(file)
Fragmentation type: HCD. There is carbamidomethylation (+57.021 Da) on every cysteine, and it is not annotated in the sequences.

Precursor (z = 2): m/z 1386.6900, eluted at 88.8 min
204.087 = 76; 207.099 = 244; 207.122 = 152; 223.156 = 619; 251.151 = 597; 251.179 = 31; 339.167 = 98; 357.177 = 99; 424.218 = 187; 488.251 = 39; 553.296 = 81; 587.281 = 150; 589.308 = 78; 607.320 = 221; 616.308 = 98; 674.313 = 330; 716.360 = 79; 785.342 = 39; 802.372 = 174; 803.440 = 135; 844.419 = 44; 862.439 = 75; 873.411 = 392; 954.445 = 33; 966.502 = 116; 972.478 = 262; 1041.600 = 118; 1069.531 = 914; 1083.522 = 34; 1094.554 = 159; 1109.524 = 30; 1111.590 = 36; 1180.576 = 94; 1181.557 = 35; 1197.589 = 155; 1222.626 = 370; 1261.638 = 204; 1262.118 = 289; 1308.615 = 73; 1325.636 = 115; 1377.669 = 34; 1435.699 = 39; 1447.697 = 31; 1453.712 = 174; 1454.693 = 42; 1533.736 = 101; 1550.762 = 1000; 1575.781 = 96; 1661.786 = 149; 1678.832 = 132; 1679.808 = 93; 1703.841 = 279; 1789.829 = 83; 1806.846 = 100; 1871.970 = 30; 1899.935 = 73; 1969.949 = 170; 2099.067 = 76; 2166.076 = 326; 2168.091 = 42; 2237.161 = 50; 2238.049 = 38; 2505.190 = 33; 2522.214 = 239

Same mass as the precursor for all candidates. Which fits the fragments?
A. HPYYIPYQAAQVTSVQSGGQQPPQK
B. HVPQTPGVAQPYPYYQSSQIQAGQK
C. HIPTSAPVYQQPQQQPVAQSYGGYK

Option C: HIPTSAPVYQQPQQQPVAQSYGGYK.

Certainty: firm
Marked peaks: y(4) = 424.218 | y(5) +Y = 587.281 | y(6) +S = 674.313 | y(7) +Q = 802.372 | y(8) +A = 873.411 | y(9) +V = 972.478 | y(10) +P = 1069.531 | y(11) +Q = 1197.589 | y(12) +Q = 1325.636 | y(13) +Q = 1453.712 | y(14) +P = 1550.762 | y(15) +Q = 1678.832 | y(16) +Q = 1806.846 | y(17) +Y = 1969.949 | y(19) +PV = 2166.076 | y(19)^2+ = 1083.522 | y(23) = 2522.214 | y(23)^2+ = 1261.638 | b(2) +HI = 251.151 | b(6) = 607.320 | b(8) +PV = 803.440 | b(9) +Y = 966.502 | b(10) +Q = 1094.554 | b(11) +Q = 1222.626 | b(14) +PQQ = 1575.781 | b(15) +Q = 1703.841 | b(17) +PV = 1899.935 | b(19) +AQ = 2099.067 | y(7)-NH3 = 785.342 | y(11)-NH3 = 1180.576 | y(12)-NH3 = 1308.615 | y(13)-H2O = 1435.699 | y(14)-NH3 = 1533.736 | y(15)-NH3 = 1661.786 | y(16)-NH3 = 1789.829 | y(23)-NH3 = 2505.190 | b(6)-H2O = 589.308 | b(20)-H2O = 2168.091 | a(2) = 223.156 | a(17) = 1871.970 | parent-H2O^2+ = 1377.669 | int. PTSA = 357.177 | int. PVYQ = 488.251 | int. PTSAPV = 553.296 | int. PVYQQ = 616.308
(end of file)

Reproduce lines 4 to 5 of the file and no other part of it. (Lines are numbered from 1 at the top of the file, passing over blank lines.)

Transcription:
Same mass as the precursor for all candidates. Which fits the fragments?
A. HPYYIPYQAAQVTSVQSGGQQPPQK